When you’re looking at choosing a dissertation topic, this is generally going to be through a choice made by you and your lecturer/professor. Most often, students, when they are thinking about a dissertation topic, should attempt to narrow down their topic to one that is specific and can adequately researched. However, the opposite is commonly true, as many lecturers sometimes feel that students want to ‘research the world’ when they are thinking about a topic on which to write their dissertation help research paper.
Your topic needs to be related to the academic arena, the course that you are one, and the area of expertise that your supervisor (the lecturer who will advise you of research direction) – if you choose a topic that is broad or off topic, then you’re surely heading in the wrong direction. This is where your supervisor/lecturer comes in to their element – they’ll question your understanding and thinking, and this isn’t to test you as a person, but to test whether or not you have the background knowledge and potential to see the research through. The main element here is that your supervisor can see that you believe you have an ending in sight.
If you are on a management degree and have a keen interest in marketing on your course, then choosing a topic of researching women and the effects of Beauty products, in relation to brand loyalty, wouldn’t be a good idea. Even choosing the 25–35 year olds category, who reside in the North West (of England) would still mean too broad of a topic, but will all be helpful when choosing a topic for your proposal.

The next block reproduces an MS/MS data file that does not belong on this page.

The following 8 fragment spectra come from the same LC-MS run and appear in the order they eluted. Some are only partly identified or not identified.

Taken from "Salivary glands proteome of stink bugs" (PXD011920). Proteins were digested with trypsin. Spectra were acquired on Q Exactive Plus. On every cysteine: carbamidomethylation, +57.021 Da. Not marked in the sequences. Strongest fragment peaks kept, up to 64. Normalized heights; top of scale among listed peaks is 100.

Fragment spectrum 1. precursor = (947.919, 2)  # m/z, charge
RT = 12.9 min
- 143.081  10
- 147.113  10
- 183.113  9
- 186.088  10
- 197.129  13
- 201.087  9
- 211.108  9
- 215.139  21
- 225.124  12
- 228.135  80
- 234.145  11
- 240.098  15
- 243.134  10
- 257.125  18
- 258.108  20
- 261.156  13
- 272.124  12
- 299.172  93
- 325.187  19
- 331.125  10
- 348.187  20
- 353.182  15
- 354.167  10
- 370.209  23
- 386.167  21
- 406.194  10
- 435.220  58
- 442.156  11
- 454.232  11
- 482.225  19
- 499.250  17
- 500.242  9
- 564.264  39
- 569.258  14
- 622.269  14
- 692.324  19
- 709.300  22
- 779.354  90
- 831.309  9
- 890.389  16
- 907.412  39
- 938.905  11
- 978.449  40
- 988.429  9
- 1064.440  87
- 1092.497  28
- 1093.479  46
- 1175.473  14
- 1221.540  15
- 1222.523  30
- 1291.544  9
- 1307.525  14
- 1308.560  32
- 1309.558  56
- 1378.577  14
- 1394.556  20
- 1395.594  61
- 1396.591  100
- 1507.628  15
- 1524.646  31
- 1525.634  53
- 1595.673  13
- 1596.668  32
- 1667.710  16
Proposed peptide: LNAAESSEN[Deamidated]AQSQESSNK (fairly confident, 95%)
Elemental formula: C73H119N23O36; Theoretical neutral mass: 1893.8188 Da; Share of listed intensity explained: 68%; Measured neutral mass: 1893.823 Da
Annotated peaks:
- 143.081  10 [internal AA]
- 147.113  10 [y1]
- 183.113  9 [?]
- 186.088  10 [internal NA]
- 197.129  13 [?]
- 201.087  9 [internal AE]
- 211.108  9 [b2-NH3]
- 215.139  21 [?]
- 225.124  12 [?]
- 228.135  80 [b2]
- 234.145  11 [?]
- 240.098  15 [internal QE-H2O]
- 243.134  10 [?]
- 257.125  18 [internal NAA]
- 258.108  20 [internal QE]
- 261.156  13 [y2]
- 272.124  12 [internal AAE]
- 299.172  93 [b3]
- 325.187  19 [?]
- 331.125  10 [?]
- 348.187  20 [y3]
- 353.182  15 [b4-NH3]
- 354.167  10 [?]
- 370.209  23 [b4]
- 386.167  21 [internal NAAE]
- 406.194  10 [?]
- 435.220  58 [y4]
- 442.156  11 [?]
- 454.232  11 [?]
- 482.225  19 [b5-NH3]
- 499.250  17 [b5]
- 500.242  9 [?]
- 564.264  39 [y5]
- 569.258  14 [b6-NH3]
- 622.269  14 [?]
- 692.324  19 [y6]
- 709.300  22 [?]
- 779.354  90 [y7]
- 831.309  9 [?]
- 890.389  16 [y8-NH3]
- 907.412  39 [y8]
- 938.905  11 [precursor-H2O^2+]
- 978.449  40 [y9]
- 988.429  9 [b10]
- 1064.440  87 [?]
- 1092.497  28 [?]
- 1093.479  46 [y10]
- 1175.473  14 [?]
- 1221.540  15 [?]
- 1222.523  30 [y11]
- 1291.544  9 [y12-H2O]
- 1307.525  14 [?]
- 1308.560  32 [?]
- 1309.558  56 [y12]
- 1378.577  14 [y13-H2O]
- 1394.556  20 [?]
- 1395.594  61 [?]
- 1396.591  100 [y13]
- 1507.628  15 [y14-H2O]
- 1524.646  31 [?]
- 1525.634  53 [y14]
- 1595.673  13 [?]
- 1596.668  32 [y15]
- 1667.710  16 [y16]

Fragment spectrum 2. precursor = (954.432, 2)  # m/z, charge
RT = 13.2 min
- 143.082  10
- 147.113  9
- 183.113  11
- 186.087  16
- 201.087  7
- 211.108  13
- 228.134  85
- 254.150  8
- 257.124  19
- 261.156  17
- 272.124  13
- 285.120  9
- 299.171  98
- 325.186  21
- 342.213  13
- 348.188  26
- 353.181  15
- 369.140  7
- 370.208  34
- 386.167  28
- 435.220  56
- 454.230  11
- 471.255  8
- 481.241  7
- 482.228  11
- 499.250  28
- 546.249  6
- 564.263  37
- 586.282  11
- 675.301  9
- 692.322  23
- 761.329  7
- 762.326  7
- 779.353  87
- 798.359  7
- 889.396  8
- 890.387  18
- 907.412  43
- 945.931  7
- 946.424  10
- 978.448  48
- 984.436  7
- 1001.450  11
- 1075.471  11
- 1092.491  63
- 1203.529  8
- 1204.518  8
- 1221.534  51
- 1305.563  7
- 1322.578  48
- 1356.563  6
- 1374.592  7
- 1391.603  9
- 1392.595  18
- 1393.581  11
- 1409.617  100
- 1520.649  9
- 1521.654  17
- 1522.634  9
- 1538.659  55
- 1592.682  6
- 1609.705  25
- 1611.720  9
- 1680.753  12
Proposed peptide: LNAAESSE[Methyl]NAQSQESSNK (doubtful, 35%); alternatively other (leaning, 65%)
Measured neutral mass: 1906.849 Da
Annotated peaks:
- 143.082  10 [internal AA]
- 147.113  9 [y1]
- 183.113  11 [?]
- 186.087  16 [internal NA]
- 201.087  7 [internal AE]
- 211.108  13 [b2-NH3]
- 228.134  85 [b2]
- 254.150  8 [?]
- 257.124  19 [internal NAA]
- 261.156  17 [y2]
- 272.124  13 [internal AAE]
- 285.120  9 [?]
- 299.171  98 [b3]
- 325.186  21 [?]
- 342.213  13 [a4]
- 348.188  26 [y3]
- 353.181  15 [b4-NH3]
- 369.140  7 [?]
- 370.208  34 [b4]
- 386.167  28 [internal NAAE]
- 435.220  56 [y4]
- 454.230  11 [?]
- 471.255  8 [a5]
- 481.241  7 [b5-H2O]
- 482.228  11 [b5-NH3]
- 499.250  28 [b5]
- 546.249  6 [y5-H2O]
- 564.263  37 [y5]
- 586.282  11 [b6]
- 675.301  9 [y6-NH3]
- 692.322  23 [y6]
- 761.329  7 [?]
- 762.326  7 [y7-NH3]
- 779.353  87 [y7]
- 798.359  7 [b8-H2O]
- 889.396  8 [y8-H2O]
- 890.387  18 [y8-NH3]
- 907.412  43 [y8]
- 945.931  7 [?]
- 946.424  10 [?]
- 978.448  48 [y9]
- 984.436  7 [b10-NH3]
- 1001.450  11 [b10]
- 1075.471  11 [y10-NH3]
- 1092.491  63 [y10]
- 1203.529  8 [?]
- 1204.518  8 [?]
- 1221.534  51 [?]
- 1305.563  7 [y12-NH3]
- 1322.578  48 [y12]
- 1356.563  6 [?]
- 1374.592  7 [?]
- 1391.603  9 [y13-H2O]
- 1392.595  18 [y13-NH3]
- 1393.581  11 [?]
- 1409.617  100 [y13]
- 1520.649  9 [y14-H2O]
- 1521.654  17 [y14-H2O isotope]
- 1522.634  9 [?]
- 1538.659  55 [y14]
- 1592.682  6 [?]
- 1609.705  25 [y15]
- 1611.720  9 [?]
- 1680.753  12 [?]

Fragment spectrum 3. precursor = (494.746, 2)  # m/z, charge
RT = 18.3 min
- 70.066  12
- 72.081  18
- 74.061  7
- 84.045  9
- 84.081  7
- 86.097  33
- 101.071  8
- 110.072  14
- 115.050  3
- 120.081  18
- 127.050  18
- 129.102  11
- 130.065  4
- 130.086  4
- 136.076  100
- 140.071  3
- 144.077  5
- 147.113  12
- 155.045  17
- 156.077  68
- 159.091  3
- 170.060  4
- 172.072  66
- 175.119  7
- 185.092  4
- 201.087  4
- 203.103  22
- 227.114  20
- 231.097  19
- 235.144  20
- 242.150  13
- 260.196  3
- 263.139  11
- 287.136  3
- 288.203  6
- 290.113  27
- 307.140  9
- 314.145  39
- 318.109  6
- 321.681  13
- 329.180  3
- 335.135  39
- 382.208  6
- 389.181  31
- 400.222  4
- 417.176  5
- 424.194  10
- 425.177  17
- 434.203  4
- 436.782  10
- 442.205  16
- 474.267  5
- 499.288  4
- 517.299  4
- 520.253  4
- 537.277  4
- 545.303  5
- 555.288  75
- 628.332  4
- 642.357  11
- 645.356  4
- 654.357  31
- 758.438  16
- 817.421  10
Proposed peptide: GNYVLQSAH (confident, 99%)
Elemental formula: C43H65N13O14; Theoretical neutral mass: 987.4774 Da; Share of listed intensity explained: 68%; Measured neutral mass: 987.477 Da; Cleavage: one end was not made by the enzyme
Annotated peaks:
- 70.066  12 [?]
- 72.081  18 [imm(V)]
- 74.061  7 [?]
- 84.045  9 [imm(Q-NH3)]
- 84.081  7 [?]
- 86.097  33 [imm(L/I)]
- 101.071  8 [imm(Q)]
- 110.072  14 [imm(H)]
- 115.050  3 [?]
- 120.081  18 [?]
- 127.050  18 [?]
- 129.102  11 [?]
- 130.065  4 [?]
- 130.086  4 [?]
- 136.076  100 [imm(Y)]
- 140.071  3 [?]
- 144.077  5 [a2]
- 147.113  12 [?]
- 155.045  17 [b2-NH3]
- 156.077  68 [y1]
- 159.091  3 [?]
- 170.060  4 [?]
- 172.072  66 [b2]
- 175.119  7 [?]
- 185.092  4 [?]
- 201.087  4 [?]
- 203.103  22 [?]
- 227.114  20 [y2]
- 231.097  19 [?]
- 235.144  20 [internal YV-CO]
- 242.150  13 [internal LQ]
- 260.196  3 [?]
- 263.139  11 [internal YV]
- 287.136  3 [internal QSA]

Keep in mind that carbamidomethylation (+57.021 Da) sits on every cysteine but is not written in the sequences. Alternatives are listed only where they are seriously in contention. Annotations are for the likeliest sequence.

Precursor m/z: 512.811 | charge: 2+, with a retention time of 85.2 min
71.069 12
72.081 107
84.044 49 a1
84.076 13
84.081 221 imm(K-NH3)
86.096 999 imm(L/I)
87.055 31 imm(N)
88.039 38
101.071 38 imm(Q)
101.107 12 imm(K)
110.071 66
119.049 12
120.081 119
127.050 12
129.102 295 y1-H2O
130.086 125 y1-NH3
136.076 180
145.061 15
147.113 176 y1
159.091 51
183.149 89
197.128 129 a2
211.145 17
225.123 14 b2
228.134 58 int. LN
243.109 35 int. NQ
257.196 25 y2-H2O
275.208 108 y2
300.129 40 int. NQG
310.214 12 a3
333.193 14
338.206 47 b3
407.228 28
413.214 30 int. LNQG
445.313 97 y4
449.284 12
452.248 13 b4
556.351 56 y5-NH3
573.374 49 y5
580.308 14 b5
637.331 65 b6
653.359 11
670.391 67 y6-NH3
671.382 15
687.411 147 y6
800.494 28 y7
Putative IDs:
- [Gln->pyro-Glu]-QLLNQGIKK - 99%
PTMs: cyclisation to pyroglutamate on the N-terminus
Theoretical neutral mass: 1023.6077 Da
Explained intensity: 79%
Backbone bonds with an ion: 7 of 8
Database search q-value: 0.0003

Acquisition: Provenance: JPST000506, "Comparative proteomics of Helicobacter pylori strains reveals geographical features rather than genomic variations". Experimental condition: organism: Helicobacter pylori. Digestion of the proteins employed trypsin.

Generally speaking, your dissertation topic should focus on something that you are interested in, but not something that you have detailed knowledge about. Why, you may ask? Well, simply put, you’re going to become bored easily and distracted. This is a human trait that everyone carries – we like to learn new things, they don’t have to be innovative or ‘hip’, they just need to be new to us as an individual.
When you are thinking about the topic of your dissertation you don’t need to go into much detail, as you are setting the foundations to build the rest of your proposal on. Once this has been approved by your supervisor, you will then be able to go onto writing the hypothesis, or hypotheses, for your research project – i.e. what you want to learn, prove, or disprove.
When you are looking at narrowing the topic for your proposal, you will need to conduct research with relevant resources and review what other research has already been undertaken in the specific topic. A quick tip here – it’s always good to keep a note-pad on you at this point, as many of the sources you review will probably be used in your literature review.
From all of the research and thinking you are doing, and discussions with your supervisor and friends (the latter I would strongly advise), you should be formulating a plan of how your work is going to be shaped. This isn’t an easy task, but was is in academia?
You will of course want to keep on topic when you are planning out your topic and proposal, and planning is best started as early as possible in the online dissertation help process. This will allow you to understand where you are at in every stage of the process and will also benefit you when you have to centralise the scope and thinking of your paper. This will all be helpful when you are looking to write your proposal and thinking about the hypothesis of your dissertation topic.